Unlike college football which has 120+ years of tradition, NCAA women’s gymnastics is a relatively young college sport. Up until recently, college gymnastics was dominated by its “first generation” of coaches. Those who were participants of this sport back in the early days of college gymnastics when the sport was in its infancy and trying to establish legitimacy.
Gymnastics fans owes a great deal to this particular era of coaches. For many of them, they built these programs from the ground up. For a time it gave gymnastics a unique twist that the mighty programs like the Utah Red Rocks and Georgia GymDawgs were being lead by the very coaches who gave them life. That those who started their careers hoping to get maybe a couple hundred fans had grown their teams to the point it could realistically fill 15,000 person arenas.
But in the last decade, things have changed. In 2009 Suzanne Yoculan left Georgia after 29 seasons and 10 National Championships. In 2014 Sarah Patterson left Alabama after 36 seasons and 6 National Championships. In 2015 Greg Marsden left Utah after 10 National Championships and 40 seasons. In 2019 Miss Val left UCLA after 29 seasons and 7 National Championships. And finally, in 2020, DD Breaux left LSU after 42 seasons.
Their departures represented the conclusion to a generation of coaches who meant so much to the development of the sport, but also represented the only type of coaching stability the sport has ever known. Michigan head coach Bev Plocki has been around for 31 seasons. Not only is Plocki one of the last links to the era of first-generation coaches, but she herself has never won a National Championship.
This is one of the great things about Michigan winning the 2021 National Championships. If there was one coach who had a “monkey on her back” it was Bev Plocki. If there was one final way to remember the generation of coaches who built women’s gymnastics at the college level, it was giving Bev Plocki a national title.
Strangely enough, Michigan winning a National Championship is both a homage to the past and a homage to the future of the sport. It is a homage to the past in the sense of, for one last time an aging coach who is a member of the first generation is finally getting her due. But it introduces the arrival of a new generation of power programs.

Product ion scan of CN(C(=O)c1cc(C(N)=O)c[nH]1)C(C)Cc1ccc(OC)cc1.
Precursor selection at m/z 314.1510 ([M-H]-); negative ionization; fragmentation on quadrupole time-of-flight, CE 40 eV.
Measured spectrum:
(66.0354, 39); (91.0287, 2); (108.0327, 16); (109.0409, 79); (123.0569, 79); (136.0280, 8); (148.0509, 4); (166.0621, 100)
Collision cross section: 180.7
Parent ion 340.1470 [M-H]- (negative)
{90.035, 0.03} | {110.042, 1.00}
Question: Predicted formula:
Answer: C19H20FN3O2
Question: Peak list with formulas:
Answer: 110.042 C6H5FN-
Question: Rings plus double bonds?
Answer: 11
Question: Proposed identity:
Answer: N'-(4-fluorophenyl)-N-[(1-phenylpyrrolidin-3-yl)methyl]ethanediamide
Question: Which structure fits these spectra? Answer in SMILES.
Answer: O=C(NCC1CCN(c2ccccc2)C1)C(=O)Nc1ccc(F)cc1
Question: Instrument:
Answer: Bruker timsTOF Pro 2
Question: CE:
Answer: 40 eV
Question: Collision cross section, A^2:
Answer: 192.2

Up until recently women’s college gymnastics had embarrassing levels of parity. The first 31 National Championships were shared between four schools (Georgia, Utah, UCLA, and Alabama). This for a sport that didn’t contest its first National Championship until 1982. But as college gymnastics said goodbye to the generation of coaches who dominated the sport in its early days, it is doing so while witnessing the arrival of new dominant programs.
Since 2013 Florida and Oklahoma have crashed onto the scene and shifted the balance of power of the sport by winning a combined seven National Championships. Thus making Michigan in 2021 only the 7th program to have ever won a title. But while Michigan is celebrating, it comes at a time when two other programs (LSU and Arkansas) are also on the rise.
The success of Michigan is as much about Michigan as it is a possible indication that gymnastics is turning a corner, with more programs than ever in a position to contend for a title. It is hard to watch Michigan’s victory and not think whether Jordyn Wieber will soon be able to work her magic in the near future. Or that with Alyona Shchennikova and Olivia Dunne in its arsenal, perhaps LSU could make a run in the near future.
College gymnastics is changing. It is no longer dominated by a small number of coaches and ruled by only a few programs. This is the inevitable result of what happens when a sport becomes more accessible, more popular, and athletic directors are taking it more seriously than ever before.